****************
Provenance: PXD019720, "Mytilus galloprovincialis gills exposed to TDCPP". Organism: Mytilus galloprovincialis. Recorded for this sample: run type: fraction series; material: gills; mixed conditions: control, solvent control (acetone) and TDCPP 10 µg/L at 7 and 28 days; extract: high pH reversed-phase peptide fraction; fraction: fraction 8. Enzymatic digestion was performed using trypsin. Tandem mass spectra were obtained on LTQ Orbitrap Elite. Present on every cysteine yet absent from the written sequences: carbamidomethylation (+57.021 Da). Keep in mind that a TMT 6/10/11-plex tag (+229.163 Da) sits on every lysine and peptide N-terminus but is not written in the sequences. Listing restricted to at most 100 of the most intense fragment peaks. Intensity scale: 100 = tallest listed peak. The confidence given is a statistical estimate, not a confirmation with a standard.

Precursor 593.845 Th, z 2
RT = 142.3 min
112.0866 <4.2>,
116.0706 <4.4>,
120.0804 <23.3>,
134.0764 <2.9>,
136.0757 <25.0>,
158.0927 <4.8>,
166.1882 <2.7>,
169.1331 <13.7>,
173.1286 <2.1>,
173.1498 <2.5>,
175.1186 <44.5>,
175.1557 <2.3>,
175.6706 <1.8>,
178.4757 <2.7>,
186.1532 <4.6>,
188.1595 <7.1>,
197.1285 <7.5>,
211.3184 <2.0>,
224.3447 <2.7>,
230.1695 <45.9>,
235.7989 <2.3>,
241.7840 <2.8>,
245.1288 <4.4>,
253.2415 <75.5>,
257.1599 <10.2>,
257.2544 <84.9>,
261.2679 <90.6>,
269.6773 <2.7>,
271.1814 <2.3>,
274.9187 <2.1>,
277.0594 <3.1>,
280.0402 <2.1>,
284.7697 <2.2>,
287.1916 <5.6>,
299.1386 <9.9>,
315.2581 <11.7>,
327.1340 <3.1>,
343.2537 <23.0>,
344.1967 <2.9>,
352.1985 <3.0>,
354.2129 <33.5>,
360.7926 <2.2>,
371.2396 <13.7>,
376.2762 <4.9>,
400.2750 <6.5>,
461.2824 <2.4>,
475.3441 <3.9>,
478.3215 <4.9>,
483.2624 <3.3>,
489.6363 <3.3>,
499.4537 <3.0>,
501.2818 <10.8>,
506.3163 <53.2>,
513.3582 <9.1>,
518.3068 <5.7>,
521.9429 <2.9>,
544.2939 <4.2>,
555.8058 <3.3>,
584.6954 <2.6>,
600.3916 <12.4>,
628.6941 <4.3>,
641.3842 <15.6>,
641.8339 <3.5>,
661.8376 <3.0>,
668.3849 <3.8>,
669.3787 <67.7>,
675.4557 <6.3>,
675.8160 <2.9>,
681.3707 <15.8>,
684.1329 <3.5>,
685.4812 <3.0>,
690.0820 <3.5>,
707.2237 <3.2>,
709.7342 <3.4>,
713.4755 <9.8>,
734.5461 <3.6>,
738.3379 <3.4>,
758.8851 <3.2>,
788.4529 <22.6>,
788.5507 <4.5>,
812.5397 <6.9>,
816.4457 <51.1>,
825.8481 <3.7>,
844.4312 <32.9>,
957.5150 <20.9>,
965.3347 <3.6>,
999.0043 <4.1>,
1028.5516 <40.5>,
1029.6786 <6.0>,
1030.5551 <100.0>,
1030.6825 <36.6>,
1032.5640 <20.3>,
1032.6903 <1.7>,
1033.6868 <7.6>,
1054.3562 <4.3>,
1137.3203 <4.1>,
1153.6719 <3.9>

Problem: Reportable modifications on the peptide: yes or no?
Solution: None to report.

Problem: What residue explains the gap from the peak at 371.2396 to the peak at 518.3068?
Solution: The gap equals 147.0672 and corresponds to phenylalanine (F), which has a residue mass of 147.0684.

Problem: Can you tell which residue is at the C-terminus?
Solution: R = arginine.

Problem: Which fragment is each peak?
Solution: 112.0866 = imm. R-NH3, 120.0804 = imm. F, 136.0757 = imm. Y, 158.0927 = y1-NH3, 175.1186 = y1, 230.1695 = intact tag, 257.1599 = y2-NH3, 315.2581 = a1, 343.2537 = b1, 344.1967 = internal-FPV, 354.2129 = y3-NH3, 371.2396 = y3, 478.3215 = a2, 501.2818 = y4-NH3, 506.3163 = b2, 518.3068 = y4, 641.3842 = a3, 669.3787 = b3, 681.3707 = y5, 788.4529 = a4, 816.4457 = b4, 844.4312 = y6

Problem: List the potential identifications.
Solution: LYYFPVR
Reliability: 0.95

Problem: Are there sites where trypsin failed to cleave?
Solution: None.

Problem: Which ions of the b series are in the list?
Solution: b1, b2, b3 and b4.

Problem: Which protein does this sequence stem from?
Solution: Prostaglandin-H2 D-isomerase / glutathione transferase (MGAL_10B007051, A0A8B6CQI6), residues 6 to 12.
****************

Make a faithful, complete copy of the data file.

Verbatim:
Provenance: PXD019720, "Mytilus galloprovincialis gills exposed to TDCPP". Organism: Mytilus galloprovincialis. Recorded for this sample: run type: fraction series; material: gills; mixed conditions: control, solvent control (acetone) and TDCPP 10 µg/L at 7 and 28 days; extract: high pH reversed-phase peptide fraction; fraction: fraction 8. Enzymatic digestion was performed using trypsin. Tandem mass spectra were obtained on LTQ Orbitrap Elite. Present on every cysteine yet absent from the written sequences: carbamidomethylation (+57.021 Da). Keep in mind that a TMT 6/10/11-plex tag (+229.163 Da) sits on every lysine and peptide N-terminus but is not written in the sequences. Listing restricted to at most 100 of the most intense fragment peaks. Intensity scale: 100 = tallest listed peak. The confidence given is a statistical estimate, not a confirmation with a standard.

Precursor 593.845 Th, z 2
RT = 142.3 min
112.0866 <4.2>,
116.0706 <4.4>,
120.0804 <23.3>,
134.0764 <2.9>,
136.0757 <25.0>,
158.0927 <4.8>,
166.1882 <2.7>,
169.1331 <13.7>,
173.1286 <2.1>,
173.1498 <2.5>,
175.1186 <44.5>,
175.1557 <2.3>,
175.6706 <1.8>,
178.4757 <2.7>,
186.1532 <4.6>,
188.1595 <7.1>,
197.1285 <7.5>,
211.3184 <2.0>,
224.3447 <2.7>,
230.1695 <45.9>,
235.7989 <2.3>,
241.7840 <2.8>,
245.1288 <4.4>,
253.2415 <75.5>,
257.1599 <10.2>,
257.2544 <84.9>,
261.2679 <90.6>,
269.6773 <2.7>,
271.1814 <2.3>,
274.9187 <2.1>,
277.0594 <3.1>,
280.0402 <2.1>,
284.7697 <2.2>,
287.1916 <5.6>,
299.1386 <9.9>,
315.2581 <11.7>,
327.1340 <3.1>,
343.2537 <23.0>,
344.1967 <2.9>,
352.1985 <3.0>,
354.2129 <33.5>,
360.7926 <2.2>,
371.2396 <13.7>,
376.2762 <4.9>,
400.2750 <6.5>,
461.2824 <2.4>,
475.3441 <3.9>,
478.3215 <4.9>,
483.2624 <3.3>,
489.6363 <3.3>,
499.4537 <3.0>,
501.2818 <10.8>,
506.3163 <53.2>,
513.3582 <9.1>,
518.3068 <5.7>,
521.9429 <2.9>,
544.2939 <4.2>,
555.8058 <3.3>,
584.6954 <2.6>,
600.3916 <12.4>,
628.6941 <4.3>,
641.3842 <15.6>,
641.8339 <3.5>,
661.8376 <3.0>,
668.3849 <3.8>,
669.3787 <67.7>,
675.4557 <6.3>,
675.8160 <2.9>,
681.3707 <15.8>,
684.1329 <3.5>,
685.4812 <3.0>,
690.0820 <3.5>,
707.2237 <3.2>,
709.7342 <3.4>,
713.4755 <9.8>,
734.5461 <3.6>,
738.3379 <3.4>,
758.8851 <3.2>,
788.4529 <22.6>,
788.5507 <4.5>,
812.5397 <6.9>,
816.4457 <51.1>,
825.8481 <3.7>,
844.4312 <32.9>,
957.5150 <20.9>,
965.3347 <3.6>,
999.0043 <4.1>,
1028.5516 <40.5>,
1029.6786 <6.0>,
1030.5551 <100.0>,
1030.6825 <36.6>,
1032.5640 <20.3>,
1032.6903 <1.7>,
1033.6868 <7.6>,
1054.3562 <4.3>,
1137.3203 <4.1>,
1153.6719 <3.9>

Problem: Reportable modifications on the peptide: yes or no?
Solution: None to report.

Problem: What residue explains the gap from the peak at 371.2396 to the peak at 518.3068?
Solution: The gap equals 147.0672 and corresponds to phenylalanine (F), which has a residue mass of 147.0684.

Problem: Can you tell which residue is at the C-terminus?
Solution: R = arginine.

Problem: Which fragment is each peak?
Solution: 112.0866 = imm. R-NH3, 120.0804 = imm. F, 136.0757 = imm. Y, 158.0927 = y1-NH3, 175.1186 = y1, 230.1695 = intact tag, 257.1599 = y2-NH3, 315.2581 = a1, 343.2537 = b1, 344.1967 = internal-FPV, 354.2129 = y3-NH3, 371.2396 = y3, 478.3215 = a2, 501.2818 = y4-NH3, 506.3163 = b2, 518.3068 = y4, 641.3842 = a3, 669.3787 = b3, 681.3707 = y5, 788.4529 = a4, 816.4457 = b4, 844.4312 = y6

Problem: List the potential identifications.
Solution: LYYFPVR
Reliability: 0.95

Problem: Are there sites where trypsin failed to cleave?
Solution: None.

Problem: Which ions of the b series are in the list?
Solution: b1, b2, b3 and b4.

Problem: Which protein does this sequence stem from?
Solution: Prostaglandin-H2 D-isomerase / glutathione transferase (MGAL_10B007051, A0A8B6CQI6), residues 6 to 12.